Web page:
Top 10: professions most likely to be caught speeding

Medical surgeons, sales bosses and operations directors are among the professions most likely to be caught speeding, according to a new survey by car insurance comparison site MoneySupermarket.com.

It’s good news for students though. The firm analysed 14 million car insurance quotes for 2012, discovering those in education were the least likely to be snapped speeding.

Drivers with professional jobs – such as barristers, chief execs, MDs and other forms of directorial roles – are among those most likely to be caught at illegal velocities.

Time is money in business, as the saying goes – but maybe those with the above roles should slow down a touch?

MoneySupermarket.com car insurance expert Kevin Pratt:

“People are living up to stereotypes. Our data shows that professionals in high paid jobs driving fast, powerful cars are more likely to be caught speeding than the average family car, or a car with a smaller engine.

“Your profession can say a lot about you: the type of car you drive, your age and very often your gender.”

Sitting at the bottom of the list alongside students are café workers and building society clerks. The top 10 professions most likely to speed according to MoneySupermarket.com is as follows:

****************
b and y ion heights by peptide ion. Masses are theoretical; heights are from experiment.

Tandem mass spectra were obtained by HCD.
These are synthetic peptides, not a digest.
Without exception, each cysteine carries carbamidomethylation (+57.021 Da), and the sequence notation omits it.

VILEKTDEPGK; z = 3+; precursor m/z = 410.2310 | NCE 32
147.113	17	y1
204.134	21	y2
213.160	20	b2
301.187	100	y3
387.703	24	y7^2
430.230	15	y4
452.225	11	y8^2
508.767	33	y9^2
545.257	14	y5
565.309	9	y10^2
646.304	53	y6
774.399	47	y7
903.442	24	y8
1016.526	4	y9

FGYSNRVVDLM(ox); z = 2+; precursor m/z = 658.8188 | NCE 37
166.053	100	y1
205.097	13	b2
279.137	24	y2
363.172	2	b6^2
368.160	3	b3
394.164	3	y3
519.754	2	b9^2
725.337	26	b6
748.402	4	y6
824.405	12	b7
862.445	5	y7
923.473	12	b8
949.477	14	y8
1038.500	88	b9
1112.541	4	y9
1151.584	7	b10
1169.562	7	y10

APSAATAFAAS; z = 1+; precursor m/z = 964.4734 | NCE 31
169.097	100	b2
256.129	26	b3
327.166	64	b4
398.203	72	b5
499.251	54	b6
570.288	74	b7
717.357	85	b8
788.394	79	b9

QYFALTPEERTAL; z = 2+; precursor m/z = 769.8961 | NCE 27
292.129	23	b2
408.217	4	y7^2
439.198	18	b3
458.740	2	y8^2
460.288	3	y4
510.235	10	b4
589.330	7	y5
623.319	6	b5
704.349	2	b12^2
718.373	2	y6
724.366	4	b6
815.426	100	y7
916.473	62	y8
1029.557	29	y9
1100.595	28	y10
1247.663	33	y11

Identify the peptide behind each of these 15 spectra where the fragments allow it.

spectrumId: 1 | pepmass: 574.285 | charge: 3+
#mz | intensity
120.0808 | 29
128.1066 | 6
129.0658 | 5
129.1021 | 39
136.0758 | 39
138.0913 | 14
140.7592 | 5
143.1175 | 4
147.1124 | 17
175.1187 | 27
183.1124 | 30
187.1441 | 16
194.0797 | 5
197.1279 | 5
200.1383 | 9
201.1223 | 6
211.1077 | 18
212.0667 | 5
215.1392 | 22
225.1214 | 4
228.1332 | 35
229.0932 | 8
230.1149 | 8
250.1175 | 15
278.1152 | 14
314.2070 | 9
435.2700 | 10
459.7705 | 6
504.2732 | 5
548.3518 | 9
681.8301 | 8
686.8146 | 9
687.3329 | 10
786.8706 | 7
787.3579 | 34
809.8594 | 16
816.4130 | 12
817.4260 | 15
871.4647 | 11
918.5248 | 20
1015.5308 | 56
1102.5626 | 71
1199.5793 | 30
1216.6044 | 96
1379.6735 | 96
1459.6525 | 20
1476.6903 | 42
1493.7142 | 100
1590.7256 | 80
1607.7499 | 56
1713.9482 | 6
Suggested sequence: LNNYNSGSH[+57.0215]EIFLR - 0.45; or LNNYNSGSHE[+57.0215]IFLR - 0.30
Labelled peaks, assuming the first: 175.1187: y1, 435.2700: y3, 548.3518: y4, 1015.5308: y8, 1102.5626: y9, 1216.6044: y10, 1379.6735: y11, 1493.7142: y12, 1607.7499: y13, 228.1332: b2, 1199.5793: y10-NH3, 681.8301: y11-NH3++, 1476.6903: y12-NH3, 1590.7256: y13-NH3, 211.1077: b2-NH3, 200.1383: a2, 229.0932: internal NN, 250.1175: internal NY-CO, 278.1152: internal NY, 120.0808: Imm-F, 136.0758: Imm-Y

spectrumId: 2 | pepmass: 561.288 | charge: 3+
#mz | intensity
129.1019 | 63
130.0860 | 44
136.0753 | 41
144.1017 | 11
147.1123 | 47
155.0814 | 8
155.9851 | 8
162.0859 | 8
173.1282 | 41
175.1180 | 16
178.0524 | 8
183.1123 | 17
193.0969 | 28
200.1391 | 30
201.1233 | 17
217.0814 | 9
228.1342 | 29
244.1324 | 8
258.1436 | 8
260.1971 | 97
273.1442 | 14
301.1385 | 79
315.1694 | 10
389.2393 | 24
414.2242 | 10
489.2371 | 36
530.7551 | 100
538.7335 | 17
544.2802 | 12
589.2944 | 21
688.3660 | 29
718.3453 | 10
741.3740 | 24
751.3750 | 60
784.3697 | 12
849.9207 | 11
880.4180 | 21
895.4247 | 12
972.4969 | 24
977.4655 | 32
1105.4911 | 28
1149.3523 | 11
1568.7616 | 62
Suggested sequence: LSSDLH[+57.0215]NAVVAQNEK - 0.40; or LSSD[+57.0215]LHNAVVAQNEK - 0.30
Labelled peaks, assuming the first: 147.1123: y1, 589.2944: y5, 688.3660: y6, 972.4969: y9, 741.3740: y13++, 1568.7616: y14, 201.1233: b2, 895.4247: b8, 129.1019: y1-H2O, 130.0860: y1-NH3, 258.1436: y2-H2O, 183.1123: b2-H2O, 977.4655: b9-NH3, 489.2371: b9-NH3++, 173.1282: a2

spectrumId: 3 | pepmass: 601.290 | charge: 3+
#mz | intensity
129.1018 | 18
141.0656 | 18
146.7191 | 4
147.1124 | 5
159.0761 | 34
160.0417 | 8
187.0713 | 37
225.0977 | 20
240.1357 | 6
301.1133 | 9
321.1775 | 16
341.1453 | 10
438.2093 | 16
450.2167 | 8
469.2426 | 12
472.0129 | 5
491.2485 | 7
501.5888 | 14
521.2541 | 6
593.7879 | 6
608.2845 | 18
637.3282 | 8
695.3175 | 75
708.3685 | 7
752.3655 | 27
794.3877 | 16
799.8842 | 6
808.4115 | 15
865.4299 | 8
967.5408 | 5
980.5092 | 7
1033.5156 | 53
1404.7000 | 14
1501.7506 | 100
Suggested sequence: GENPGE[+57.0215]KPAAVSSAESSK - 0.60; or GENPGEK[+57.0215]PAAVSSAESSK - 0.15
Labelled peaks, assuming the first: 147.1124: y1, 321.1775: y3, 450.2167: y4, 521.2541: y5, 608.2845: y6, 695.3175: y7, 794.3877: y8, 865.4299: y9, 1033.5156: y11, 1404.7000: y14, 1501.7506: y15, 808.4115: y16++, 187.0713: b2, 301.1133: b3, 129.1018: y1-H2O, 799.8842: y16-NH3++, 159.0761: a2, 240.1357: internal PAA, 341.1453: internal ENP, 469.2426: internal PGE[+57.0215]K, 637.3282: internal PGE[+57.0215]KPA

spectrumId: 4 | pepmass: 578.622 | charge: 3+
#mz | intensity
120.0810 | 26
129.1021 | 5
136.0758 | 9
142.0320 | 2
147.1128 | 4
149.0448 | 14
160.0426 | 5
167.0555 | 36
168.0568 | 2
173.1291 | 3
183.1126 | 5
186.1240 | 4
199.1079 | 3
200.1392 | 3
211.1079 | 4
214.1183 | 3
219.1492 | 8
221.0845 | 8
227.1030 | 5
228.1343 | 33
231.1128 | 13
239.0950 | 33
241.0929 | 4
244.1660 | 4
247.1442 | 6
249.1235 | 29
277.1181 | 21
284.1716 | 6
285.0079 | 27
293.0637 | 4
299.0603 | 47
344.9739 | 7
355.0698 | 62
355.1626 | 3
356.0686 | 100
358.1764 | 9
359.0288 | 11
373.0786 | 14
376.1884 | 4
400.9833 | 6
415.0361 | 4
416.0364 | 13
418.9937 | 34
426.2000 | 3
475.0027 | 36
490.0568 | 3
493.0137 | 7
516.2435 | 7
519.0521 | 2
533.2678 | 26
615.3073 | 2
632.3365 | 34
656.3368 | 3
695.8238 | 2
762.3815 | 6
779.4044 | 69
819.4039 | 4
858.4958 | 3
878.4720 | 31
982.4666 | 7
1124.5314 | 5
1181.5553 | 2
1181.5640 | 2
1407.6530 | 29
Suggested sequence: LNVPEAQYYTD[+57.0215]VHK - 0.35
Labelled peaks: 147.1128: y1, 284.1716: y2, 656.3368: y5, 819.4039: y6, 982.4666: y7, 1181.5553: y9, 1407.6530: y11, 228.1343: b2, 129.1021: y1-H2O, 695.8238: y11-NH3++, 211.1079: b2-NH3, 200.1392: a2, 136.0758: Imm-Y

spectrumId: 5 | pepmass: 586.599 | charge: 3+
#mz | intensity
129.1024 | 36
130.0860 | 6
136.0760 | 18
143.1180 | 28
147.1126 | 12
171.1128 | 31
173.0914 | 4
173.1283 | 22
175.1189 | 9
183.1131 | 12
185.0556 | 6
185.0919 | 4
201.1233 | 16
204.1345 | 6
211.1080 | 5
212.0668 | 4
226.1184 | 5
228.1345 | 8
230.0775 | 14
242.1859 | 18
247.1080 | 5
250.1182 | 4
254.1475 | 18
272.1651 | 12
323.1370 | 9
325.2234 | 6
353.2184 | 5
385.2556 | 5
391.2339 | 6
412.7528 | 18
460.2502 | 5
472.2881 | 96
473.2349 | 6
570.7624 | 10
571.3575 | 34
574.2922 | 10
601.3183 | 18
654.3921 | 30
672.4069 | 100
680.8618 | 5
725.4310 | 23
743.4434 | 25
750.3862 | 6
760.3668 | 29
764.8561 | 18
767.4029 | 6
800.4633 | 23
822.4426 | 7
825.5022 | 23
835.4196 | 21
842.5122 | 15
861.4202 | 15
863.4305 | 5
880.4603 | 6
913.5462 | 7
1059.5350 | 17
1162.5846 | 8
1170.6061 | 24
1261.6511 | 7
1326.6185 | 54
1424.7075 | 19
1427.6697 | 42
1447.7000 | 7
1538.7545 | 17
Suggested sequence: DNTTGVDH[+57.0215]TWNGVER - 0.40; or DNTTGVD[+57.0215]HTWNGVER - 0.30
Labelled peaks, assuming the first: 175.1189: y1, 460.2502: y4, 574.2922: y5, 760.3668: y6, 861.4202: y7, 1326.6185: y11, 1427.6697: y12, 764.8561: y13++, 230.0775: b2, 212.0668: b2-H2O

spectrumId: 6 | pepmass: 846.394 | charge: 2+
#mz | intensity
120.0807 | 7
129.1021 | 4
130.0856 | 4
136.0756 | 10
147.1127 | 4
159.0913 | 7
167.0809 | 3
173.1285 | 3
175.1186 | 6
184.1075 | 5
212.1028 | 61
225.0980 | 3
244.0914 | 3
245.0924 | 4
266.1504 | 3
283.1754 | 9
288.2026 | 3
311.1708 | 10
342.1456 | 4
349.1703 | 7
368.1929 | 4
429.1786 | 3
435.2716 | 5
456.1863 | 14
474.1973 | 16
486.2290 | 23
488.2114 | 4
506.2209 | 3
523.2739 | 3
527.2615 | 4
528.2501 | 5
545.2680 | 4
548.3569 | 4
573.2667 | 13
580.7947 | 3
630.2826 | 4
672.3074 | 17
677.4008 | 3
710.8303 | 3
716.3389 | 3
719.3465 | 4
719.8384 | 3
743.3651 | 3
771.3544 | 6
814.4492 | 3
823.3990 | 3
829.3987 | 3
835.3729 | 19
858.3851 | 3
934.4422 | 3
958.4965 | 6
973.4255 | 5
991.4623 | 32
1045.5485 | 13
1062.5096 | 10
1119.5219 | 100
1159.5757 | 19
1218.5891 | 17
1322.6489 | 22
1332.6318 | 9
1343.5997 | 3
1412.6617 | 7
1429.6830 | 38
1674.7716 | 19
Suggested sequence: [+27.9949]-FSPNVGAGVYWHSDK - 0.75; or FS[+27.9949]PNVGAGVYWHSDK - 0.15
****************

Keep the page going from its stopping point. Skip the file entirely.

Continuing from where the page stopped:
1: Operations director

2: Surgeon

3: Sales director

4: Managing director

5: Chartered Surveyor

6: Chief executive

7: Commissioned officer

8: Financial adviser

9: Hospital consultant

10: Barrister

 

SPEEDER JAILED AFTER FACEBOOK POINTS SCAM

A male motorist has been sent to prison after breaking the speed limit only to then post on Facebook advertising for someone to take his points.

Scott Woodburn put out a plea on the social networking site for a volunteer to take the wrap – he later paid a respondent £250, who was given an 11-week prison sentence, suspended for 12 months. Woodburn has been jailed for five months after being charged with perverting the course of justice.

Forensic evidence was used in the prosecution of Woodburn, who was caught speeding on the A61 in Sheffield in November 2011.

The defendant refused to cooperate with police and only admitted his transgressions when an overwhelming amount of evidence was stacked against him. And in an odd turn of events, it came to light that Woodburn’s co-conspirator doesn’t even hold a driving licence.

A spokesperson for South Yorkshire Safer Roads Partnership said:

“Hopefully this case will send a warning to anyone who would consider anything so irresponsible.

“Woodburn showed no regard for anyone else. He was prepared to drive at excessive speed, once caught rather than changing the manner of his driving he selfishly paid to have someone else to take the blame so that he could continue behaving as before.”

What do you think to Woodburn’s punishment? Let us know below.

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